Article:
by Martin Sabel
Having a problem talking to your parents about their growing older?
You have a lot of company. There are a number of reasons it’s so hard for us boomers to face this issue with our aging parents. One reason is selfish.
Watching an elderly parent get older is hard to accept. We still want to see our mom and dad as active, healthy, middle-aged folks. Watching them struggle with their physical changes reminds us we’re aging, too. Watching them struggle with losses in hearing, sight, mobility, mental sharpness and physical strength reminds us of the health issue we find ourselves dealing with every day.
It’s hard to face the reality that our parents just aren’t as vibrant and independent as they once were. But it’s a reality nonetheless. Just take a look at our hospitals. They fix ailments there. Most stay full. And the majority of patients are over the age of 65.
So the first step is recognizing these changes as an inevitable part of living. The next step is asking yourself “What can I do to help my mom and dad stay healthy and independent for as long as possible?”
Here are 5 things adult children should stay alert to when visiting elderly parents.
1. Loss of hearing.
It took my dad several years of us chiding him before he agreed to get a hearing aid. According to the American Geriatrics Society, over half of all people over 65 experience some hearing loss. Hearing loss can be dangerous when driving. It can also cause you dad to misunderstand medical instructions from his doctor. If one of your parents has a hearing loss, try speaking slightly increase the volume of your voice and lower your pitch. High frequency sounds become harder to hear. Face your parent when speaking so they can see your lips and gestures.
2. Loss of vision.
My mom suffers from macular degeneration. Vision loss is quite common in older adults. That’s why they need a complete eye exam at least every 2 years. Magnifying glasses and large print books make it easier for them to read. It may be advisable to improve the lighting in the darker areas of your parents home.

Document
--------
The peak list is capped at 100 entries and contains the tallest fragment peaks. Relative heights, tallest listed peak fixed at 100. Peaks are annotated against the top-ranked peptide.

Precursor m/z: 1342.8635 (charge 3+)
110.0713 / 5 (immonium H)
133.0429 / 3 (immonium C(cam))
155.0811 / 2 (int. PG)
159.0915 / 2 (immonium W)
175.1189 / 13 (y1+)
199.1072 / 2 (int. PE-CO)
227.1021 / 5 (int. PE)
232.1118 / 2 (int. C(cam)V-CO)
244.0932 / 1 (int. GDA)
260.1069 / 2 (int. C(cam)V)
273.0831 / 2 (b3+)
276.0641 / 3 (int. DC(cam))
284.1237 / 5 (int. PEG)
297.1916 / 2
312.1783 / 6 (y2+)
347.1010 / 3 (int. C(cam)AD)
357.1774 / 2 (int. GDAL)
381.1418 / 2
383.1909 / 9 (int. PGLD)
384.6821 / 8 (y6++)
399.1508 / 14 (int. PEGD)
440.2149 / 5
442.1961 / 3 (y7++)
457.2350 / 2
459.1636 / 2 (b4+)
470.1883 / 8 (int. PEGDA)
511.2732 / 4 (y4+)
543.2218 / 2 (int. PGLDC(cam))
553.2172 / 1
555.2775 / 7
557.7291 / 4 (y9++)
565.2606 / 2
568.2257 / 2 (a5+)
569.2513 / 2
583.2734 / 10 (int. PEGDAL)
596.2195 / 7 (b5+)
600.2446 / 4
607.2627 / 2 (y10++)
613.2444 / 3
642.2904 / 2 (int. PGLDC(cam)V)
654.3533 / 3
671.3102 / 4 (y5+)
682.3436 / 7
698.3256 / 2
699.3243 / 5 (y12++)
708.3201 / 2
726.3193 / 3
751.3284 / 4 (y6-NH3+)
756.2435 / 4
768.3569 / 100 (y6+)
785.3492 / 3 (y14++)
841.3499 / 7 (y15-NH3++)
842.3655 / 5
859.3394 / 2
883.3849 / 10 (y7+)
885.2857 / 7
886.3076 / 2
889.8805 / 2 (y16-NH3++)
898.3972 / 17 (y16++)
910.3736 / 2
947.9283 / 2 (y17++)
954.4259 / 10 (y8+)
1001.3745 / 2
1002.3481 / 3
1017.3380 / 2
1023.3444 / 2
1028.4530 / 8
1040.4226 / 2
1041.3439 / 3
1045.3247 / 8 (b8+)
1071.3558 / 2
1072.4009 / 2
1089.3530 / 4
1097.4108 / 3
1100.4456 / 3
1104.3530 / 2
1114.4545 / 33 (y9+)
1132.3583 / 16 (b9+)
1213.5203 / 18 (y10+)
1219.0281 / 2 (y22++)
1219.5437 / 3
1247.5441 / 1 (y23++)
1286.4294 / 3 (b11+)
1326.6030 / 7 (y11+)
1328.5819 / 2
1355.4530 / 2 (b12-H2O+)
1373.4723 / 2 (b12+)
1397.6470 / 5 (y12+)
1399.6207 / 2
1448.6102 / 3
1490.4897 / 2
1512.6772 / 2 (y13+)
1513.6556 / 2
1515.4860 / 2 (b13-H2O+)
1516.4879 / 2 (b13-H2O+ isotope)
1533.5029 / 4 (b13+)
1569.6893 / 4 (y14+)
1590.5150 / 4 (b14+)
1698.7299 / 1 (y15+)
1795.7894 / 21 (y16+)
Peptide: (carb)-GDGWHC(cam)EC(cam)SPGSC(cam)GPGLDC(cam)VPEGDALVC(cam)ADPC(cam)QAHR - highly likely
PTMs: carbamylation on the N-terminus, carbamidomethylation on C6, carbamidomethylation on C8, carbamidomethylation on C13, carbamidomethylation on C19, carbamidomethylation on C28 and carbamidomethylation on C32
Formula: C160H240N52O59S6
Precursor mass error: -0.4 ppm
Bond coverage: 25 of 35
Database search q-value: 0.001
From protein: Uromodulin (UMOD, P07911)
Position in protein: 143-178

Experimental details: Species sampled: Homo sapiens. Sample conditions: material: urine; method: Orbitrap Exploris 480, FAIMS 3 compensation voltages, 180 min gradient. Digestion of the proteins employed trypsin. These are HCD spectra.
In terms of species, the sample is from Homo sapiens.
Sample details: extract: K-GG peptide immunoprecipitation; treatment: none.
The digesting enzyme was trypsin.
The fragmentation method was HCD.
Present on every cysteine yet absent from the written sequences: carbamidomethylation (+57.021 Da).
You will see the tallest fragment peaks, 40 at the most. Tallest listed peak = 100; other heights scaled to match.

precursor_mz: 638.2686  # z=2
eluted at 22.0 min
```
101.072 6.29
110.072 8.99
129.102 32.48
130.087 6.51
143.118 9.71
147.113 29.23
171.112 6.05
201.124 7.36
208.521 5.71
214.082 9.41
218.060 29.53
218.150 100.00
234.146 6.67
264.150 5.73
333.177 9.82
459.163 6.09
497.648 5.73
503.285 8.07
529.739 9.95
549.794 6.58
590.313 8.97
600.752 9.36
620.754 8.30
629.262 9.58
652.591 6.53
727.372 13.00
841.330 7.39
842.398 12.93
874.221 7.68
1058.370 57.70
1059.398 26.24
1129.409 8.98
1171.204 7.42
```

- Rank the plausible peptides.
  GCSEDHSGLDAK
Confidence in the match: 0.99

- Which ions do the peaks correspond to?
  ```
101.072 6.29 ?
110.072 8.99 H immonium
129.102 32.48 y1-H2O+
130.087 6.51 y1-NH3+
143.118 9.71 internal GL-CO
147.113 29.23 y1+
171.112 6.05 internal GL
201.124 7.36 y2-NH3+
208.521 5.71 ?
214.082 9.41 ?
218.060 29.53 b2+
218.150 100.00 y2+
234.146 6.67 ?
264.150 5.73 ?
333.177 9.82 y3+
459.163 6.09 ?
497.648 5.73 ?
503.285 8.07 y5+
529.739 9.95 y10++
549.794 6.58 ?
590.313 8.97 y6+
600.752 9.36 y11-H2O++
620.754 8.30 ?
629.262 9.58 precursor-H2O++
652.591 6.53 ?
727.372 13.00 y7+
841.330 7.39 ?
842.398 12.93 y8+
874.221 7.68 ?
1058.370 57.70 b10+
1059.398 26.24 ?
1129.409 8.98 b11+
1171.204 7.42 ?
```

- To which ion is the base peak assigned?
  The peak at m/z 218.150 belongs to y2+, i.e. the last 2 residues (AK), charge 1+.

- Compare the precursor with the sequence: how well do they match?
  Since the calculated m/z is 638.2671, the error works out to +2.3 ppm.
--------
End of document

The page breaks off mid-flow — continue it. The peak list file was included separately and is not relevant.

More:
3. Risk of Falling
The elder are 10 times more likely to end up hospitalized after a fall than children. They are eight times more likely to die as the result of a fall. It’s a serious hazard for the over 65 crowd. If balance or strength is fading, make sure your parents discuss it with their doctor. If their strength and balance can not be improved, a cane, walker or wheelchair may be appropriate. Be sure to check their house for tripping hazards. Secure loose rugs, place poorly located extension cords out of traffic areas and think about placing non-slip rubber mats in bathing areas.
4. Watch for a loss of interest in activities that once brought pleasure
It can be a sign or depression or mental disease. The wives of one of my clients realized something was wrong with her scientist husband when he quit playing golf. It was his passion for years. When she checked with his golfing buddies, she learned that several months earlier he let others keep his score. He was no longer able to add up the stokes. It was her first sign her husband suffered with Alzheimer’s Disease.
5. Review their cash flow and assets
If your parents will allow you, examine his or her financial management by reviewing their checkbook, bank statements, credit-card statements and canceled checks
See if they are properly keeping track of deposits and expenses. Have duplicate payments been made? Do you see a lot of checks to home shopping network, contests, sweepstakes? Look for unusually large charitable donations or checks to people you don’t know. These could be signs of approaching dementia.
With a better understanding of the aging process, you can forge a stronger family bond while helping elderly parents enjoy a dignified, quality of life in their later years.
Care for elderly parents can be demanding. With the right information you can avoid mistakes and unnecessary stress. Martin Sabel delivers valuable eldercare insights so you make better decisions faster, with less stress and heartache. Access FREE Weekly Elder Care Tips by visiting http://www.mreldercareonline.com/.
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